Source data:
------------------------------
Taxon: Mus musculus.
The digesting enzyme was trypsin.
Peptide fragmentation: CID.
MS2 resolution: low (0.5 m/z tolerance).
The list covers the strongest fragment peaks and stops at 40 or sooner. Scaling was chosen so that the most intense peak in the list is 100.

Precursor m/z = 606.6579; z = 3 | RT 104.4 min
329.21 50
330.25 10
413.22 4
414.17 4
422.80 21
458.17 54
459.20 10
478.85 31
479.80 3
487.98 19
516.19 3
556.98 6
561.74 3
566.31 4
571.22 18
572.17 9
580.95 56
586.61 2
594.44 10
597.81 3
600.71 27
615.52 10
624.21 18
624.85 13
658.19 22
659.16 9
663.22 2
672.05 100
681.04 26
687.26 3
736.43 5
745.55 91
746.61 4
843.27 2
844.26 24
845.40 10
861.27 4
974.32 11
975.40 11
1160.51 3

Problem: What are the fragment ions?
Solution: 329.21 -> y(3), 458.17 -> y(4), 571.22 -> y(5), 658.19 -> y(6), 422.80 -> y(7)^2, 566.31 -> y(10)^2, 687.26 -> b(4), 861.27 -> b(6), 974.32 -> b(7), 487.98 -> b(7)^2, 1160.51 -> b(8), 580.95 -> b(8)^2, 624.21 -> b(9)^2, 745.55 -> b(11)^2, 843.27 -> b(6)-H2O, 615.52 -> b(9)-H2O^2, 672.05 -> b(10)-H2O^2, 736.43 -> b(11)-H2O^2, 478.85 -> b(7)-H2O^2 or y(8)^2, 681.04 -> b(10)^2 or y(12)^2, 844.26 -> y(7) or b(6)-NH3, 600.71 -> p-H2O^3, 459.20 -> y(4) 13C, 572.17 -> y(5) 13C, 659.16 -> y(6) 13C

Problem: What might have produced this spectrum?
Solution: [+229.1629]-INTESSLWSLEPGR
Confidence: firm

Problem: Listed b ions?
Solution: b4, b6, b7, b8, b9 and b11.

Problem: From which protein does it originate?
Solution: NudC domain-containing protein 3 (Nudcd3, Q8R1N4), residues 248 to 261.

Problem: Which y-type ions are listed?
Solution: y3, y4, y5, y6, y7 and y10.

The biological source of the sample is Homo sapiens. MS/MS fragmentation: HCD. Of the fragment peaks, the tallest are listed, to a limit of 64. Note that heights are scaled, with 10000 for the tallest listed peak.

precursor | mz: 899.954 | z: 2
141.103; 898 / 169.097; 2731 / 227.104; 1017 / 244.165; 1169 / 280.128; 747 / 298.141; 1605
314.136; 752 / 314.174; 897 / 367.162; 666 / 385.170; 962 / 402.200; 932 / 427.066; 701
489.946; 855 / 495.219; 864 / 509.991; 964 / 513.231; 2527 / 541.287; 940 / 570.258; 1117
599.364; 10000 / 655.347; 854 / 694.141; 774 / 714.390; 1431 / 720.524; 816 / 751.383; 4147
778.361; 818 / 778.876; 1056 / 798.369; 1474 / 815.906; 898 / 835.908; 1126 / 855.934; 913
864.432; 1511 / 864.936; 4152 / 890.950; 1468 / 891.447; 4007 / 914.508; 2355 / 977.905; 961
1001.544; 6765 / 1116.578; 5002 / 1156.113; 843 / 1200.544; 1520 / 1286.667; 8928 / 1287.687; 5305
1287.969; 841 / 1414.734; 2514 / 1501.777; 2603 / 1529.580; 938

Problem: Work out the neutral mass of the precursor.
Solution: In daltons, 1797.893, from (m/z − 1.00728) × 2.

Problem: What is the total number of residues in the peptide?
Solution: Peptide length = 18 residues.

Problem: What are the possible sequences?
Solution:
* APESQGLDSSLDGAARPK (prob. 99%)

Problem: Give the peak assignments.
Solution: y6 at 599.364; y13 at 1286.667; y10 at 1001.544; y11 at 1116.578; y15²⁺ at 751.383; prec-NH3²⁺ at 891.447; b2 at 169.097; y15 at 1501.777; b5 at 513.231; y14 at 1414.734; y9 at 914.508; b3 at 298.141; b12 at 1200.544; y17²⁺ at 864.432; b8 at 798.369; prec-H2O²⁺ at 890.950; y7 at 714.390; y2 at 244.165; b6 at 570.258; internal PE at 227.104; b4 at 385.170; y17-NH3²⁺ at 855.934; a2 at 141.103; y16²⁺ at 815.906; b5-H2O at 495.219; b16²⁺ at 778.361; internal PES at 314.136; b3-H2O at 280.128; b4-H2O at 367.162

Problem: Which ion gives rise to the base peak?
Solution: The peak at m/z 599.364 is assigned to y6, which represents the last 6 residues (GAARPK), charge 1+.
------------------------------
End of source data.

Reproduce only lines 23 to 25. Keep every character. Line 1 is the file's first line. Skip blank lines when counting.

580.95 56
586.61 2
594.44 10